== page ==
Built between 1973 and 1981, the BBA was a slightly longer version of the earlier BAA steel wagon but with a reduced 75 tonne capacity. The heavily constructed long steel carrier was designed to carry ingots, slabs, long lengths of steel, steel coil, and billets.
A prototype of the design was built at BR Shildon in 1973 and was 10ft longer than the earlier BAA type, with deeper solebars. Production followed at BR Ashford with over 500 wagons being built to two design codes: BB001B and BB001C.
Following production over an eight year period the wagon type became the principal steel carrying wagon on British Rail.
Early batches of the BBA were delivered in BR bauxite brown livery with black bogies, while the final batch of wagons wore the then new Railfreight black livery with red ends and side labels.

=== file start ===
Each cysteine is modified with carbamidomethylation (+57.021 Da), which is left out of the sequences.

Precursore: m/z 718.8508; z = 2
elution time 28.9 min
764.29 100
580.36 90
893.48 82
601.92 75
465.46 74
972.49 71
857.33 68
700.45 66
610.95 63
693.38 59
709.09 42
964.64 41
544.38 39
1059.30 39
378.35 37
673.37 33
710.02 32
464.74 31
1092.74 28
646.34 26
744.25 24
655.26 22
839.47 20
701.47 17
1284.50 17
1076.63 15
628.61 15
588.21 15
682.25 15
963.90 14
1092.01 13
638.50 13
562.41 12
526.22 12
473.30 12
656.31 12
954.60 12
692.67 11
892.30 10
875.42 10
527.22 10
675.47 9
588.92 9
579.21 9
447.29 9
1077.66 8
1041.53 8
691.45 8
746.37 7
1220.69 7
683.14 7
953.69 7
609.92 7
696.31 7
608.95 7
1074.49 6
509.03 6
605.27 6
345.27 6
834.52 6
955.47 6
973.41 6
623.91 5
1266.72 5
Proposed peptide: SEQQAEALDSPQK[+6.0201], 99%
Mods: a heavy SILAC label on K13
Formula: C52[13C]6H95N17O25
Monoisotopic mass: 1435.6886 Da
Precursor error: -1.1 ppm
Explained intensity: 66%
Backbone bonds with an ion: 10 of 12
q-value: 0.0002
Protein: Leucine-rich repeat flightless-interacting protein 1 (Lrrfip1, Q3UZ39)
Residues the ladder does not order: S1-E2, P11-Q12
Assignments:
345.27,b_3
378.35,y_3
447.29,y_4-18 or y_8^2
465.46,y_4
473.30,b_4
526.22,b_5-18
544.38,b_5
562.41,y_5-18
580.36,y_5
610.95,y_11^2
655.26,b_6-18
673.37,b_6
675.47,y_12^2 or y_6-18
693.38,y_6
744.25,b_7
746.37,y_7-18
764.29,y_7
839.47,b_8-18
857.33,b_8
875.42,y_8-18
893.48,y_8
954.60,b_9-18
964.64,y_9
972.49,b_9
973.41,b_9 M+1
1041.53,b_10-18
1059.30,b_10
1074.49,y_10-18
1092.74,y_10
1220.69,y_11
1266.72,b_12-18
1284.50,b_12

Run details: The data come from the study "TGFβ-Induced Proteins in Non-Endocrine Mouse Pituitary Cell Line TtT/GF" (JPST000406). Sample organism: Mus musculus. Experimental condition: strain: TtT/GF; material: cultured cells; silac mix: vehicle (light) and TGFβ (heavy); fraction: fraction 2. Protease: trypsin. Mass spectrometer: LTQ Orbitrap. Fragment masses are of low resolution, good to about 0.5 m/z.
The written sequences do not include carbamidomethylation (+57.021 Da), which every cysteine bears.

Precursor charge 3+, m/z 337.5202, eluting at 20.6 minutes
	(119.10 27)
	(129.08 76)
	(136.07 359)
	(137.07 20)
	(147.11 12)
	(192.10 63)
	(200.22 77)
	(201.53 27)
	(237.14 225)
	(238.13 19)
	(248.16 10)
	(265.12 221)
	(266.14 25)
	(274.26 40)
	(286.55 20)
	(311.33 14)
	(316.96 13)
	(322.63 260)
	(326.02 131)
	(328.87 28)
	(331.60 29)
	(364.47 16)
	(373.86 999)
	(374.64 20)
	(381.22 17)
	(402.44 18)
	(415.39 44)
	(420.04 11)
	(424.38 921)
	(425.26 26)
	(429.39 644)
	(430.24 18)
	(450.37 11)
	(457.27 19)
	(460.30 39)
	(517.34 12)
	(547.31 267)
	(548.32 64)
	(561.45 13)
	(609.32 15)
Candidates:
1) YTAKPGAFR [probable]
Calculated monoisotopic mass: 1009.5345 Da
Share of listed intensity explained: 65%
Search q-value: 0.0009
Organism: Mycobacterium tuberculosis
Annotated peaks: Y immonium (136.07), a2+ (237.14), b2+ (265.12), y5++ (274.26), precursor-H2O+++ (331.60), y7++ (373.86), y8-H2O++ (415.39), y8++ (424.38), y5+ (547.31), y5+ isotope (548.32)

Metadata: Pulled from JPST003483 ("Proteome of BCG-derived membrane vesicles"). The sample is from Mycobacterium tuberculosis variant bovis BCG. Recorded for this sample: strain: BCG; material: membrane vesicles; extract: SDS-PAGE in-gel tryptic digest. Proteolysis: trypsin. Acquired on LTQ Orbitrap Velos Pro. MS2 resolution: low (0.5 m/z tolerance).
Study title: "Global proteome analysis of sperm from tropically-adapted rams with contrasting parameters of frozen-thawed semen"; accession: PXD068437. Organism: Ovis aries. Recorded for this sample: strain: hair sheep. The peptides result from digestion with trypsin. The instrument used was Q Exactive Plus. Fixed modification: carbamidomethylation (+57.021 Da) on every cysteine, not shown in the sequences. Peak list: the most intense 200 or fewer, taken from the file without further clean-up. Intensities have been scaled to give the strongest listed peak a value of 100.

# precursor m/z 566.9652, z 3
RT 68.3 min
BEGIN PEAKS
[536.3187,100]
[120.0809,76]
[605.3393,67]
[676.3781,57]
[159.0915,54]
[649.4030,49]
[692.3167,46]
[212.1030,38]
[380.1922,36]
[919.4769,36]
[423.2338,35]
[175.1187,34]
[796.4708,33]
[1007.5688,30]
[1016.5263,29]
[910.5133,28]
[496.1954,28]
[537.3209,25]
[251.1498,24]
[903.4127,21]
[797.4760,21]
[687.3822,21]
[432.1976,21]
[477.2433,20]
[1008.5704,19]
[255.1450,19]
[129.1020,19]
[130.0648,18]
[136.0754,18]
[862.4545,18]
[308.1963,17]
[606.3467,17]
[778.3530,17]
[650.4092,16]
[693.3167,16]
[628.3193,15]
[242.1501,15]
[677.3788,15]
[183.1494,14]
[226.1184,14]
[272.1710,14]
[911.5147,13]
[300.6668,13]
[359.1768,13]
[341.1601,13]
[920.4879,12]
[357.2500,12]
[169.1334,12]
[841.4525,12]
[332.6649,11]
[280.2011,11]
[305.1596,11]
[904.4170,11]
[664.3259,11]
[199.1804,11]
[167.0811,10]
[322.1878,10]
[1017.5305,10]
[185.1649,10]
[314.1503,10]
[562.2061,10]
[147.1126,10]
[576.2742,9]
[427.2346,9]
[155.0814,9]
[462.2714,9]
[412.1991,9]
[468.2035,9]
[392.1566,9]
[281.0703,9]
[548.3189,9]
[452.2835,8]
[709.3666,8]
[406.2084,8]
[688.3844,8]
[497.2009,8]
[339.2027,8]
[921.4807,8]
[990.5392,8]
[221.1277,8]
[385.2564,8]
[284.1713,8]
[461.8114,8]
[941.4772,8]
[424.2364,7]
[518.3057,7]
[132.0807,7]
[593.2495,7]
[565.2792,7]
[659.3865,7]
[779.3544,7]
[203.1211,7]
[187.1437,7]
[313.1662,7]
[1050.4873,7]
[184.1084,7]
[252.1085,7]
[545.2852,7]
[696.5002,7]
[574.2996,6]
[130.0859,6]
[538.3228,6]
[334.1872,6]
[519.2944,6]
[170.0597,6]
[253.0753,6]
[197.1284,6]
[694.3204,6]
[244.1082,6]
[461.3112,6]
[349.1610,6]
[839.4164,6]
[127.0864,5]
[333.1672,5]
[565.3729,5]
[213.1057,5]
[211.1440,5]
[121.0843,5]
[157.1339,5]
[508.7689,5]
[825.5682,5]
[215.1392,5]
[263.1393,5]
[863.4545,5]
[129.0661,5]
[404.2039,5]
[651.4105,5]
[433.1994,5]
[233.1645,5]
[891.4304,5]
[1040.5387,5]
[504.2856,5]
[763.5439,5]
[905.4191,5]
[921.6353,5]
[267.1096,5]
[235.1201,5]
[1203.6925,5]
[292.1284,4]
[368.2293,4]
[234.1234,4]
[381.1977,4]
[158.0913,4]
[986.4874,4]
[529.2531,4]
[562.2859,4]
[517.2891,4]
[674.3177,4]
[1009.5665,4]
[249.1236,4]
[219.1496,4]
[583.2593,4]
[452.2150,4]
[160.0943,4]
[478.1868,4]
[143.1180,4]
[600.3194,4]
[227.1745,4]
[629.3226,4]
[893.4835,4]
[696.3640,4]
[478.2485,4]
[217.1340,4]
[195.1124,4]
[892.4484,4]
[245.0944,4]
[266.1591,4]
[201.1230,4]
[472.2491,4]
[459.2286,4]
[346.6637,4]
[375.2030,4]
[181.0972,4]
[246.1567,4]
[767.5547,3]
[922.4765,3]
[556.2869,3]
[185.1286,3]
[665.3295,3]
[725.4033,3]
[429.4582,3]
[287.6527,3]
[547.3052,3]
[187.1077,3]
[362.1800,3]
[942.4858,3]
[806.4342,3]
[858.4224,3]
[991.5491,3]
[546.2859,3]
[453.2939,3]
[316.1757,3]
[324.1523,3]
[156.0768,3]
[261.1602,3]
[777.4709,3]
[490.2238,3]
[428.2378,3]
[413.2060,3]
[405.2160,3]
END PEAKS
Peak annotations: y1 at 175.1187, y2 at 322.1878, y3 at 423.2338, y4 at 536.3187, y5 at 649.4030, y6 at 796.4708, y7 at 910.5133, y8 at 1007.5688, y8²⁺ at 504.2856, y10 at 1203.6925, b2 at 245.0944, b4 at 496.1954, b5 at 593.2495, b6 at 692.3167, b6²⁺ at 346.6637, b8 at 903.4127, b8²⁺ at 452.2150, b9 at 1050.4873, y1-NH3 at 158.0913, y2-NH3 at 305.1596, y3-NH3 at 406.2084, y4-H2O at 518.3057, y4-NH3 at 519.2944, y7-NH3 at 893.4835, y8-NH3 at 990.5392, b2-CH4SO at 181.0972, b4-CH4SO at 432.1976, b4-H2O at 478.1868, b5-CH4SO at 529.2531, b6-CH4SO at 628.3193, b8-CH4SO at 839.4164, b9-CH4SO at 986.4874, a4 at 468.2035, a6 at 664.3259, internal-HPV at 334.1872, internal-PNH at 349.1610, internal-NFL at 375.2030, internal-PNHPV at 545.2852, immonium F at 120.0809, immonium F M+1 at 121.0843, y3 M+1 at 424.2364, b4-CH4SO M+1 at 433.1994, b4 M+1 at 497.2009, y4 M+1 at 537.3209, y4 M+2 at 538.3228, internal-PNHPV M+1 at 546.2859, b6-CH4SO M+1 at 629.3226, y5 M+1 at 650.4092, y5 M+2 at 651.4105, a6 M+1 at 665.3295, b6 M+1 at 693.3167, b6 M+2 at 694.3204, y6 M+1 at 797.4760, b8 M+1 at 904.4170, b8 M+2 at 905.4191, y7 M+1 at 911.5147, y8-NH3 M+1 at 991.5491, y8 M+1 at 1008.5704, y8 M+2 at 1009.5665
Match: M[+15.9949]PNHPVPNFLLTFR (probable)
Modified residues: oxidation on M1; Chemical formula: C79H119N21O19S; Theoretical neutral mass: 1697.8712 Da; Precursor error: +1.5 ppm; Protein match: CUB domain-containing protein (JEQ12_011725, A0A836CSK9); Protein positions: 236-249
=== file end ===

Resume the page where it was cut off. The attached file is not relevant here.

Once these wagons had entered service across the BR network they would usually be found mixed in with other types in block trains often with BAA wagons. The BBA could be seen in South Wales, the Midlands, the north east of England and Scotland. Operations were on trunk routes between steel production and finishing locations and industrial users.
The BBA has seen several modifications during its lifetime, primarily to allow the easier loading and unloading of strip coils. Variations have included the removal of the ends and the fitting of 5 transverse coil cradles, removal of the ends and floor and the fitting of coil boxes (BLA) and the fitting of telescopic sliding covers (BWA). Other TOPS codes applied have been BEA, BIA, BRA, BUA and BXA.
Between 1994 and 1995 over 250 BBA wagons were modified with the removal of the ends and floor and the fitting of coil boxes and recoded BLA. This was for steel strip coil traffic in south Wales for Dee Marsh, Llanwern, Trostre, and Ebbw Vale.
The BBA and shorter BAA have been the mainstay of the heavy steel carrying fleet since their introduction in the mid-1970s and can still be seen in service today.